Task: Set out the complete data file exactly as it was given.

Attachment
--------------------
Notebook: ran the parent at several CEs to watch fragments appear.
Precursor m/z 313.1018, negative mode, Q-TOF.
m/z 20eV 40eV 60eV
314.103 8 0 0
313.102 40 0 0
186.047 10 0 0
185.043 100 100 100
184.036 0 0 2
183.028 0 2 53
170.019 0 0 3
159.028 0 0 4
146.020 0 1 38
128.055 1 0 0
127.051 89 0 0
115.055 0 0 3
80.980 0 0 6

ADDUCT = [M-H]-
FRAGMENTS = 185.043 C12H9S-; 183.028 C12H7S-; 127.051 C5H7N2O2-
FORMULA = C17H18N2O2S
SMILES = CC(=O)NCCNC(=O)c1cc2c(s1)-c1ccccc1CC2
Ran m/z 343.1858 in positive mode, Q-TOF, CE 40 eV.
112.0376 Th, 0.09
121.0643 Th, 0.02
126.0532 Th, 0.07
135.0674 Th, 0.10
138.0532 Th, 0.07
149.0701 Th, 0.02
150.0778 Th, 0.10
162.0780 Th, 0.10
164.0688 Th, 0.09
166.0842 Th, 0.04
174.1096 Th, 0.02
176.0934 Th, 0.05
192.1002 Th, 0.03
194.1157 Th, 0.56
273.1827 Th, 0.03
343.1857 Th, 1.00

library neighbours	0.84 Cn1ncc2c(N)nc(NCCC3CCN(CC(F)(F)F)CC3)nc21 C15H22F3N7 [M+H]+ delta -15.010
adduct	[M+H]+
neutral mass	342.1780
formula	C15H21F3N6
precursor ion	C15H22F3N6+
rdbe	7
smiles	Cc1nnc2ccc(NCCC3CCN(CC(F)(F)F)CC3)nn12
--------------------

Notebook: ran the parent at several CEs to watch fragments appear.
Precursor m/z 313.1018, negative mode, Q-TOF.
m/z 20eV 40eV 60eV
314.103 8 0 0
313.102 40 0 0
186.047 10 0 0
185.043 100 100 100
184.036 0 0 2
183.028 0 2 53
170.019 0 0 3
159.028 0 0 4
146.020 0 1 38
128.055 1 0 0
127.051 89 0 0
115.055 0 0 3
80.980 0 0 6

ADDUCT = [M-H]-
FRAGMENTS = 185.043 C12H9S-; 183.028 C12H7S-; 127.051 C5H7N2O2-
FORMULA = C17H18N2O2S
SMILES = CC(=O)NCCNC(=O)c1cc2c(s1)-c1ccccc1CC2
Ran m/z 343.1858 in positive mode, Q-TOF, CE 40 eV.
112.0376 Th, 0.09
121.0643 Th, 0.02
126.0532 Th, 0.07
135.0674 Th, 0.10
138.0532 Th, 0.07
149.0701 Th, 0.02
150.0778 Th, 0.10
162.0780 Th, 0.10
164.0688 Th, 0.09
166.0842 Th, 0.04
174.1096 Th, 0.02
176.0934 Th, 0.05
192.1002 Th, 0.03
194.1157 Th, 0.56
273.1827 Th, 0.03
343.1857 Th, 1.00

library neighbours	0.84 Cn1ncc2c(N)nc(NCCC3CCN(CC(F)(F)F)CC3)nc21 C15H22F3N7 [M+H]+ delta -15.010
adduct	[M+H]+
neutral mass	342.1780
formula	C15H21F3N6
precursor ion	C15H22F3N6+
rdbe	7
smiles	Cc1nnc2ccc(NCCC3CCN(CC(F)(F)F)CC3)nn12